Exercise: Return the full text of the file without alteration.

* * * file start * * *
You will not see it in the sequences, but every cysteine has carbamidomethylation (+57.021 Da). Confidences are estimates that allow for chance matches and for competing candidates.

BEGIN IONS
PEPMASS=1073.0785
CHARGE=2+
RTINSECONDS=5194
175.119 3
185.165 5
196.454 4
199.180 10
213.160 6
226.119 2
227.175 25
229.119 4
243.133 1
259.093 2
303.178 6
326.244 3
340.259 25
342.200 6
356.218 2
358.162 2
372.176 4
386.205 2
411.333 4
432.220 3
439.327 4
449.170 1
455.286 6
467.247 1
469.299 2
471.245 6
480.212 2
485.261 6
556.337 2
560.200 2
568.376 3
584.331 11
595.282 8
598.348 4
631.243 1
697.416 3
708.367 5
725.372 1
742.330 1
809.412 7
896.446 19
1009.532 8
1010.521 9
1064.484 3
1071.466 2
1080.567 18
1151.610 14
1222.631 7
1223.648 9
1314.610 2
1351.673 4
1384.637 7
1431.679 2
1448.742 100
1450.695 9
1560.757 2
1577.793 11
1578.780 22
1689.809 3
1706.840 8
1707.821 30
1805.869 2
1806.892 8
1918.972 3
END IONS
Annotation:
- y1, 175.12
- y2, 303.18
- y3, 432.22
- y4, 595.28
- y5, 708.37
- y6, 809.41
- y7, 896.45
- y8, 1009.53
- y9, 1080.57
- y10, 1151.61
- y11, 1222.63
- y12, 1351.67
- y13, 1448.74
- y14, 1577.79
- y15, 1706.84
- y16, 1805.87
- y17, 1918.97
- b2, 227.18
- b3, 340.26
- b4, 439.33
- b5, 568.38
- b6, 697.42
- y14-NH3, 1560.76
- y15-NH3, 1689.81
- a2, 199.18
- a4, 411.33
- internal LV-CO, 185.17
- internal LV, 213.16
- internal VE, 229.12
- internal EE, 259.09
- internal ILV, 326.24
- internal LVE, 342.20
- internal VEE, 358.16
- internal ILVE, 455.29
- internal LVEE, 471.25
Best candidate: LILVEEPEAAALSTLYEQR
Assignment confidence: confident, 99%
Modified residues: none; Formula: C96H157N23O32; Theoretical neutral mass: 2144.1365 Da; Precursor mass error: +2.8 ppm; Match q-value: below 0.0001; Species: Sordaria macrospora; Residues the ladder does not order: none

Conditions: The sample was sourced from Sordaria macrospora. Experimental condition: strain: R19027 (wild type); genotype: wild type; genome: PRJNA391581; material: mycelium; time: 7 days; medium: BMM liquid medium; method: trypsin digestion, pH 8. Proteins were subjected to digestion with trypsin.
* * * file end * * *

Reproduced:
You will not see it in the sequences, but every cysteine has carbamidomethylation (+57.021 Da). Confidences are estimates that allow for chance matches and for competing candidates.

BEGIN IONS
PEPMASS=1073.0785
CHARGE=2+
RTINSECONDS=5194
175.119 3
185.165 5
196.454 4
199.180 10
213.160 6
226.119 2
227.175 25
229.119 4
243.133 1
259.093 2
303.178 6
326.244 3
340.259 25
342.200 6
356.218 2
358.162 2
372.176 4
386.205 2
411.333 4
432.220 3
439.327 4
449.170 1
455.286 6
467.247 1
469.299 2
471.245 6
480.212 2
485.261 6
556.337 2
560.200 2
568.376 3
584.331 11
595.282 8
598.348 4
631.243 1
697.416 3
708.367 5
725.372 1
742.330 1
809.412 7
896.446 19
1009.532 8
1010.521 9
1064.484 3
1071.466 2
1080.567 18
1151.610 14
1222.631 7
1223.648 9
1314.610 2
1351.673 4
1384.637 7
1431.679 2
1448.742 100
1450.695 9
1560.757 2
1577.793 11
1578.780 22
1689.809 3
1706.840 8
1707.821 30
1805.869 2
1806.892 8
1918.972 3
END IONS
Annotation:
- y1, 175.12
- y2, 303.18
- y3, 432.22
- y4, 595.28
- y5, 708.37
- y6, 809.41
- y7, 896.45
- y8, 1009.53
- y9, 1080.57
- y10, 1151.61
- y11, 1222.63
- y12, 1351.67
- y13, 1448.74
- y14, 1577.79
- y15, 1706.84
- y16, 1805.87
- y17, 1918.97
- b2, 227.18
- b3, 340.26
- b4, 439.33
- b5, 568.38
- b6, 697.42
- y14-NH3, 1560.76
- y15-NH3, 1689.81
- a2, 199.18
- a4, 411.33
- internal LV-CO, 185.17
- internal LV, 213.16
- internal VE, 229.12
- internal EE, 259.09
- internal ILV, 326.24
- internal LVE, 342.20
- internal VEE, 358.16
- internal ILVE, 455.29
- internal LVEE, 471.25
Best candidate: LILVEEPEAAALSTLYEQR
Assignment confidence: confident, 99%
Modified residues: none; Formula: C96H157N23O32; Theoretical neutral mass: 2144.1365 Da; Precursor mass error: +2.8 ppm; Match q-value: below 0.0001; Species: Sordaria macrospora; Residues the ladder does not order: none

Conditions: The sample was sourced from Sordaria macrospora. Experimental condition: strain: R19027 (wild type); genotype: wild type; genome: PRJNA391581; material: mycelium; time: 7 days; medium: BMM liquid medium; method: trypsin digestion, pH 8. Proteins were subjected to digestion with trypsin.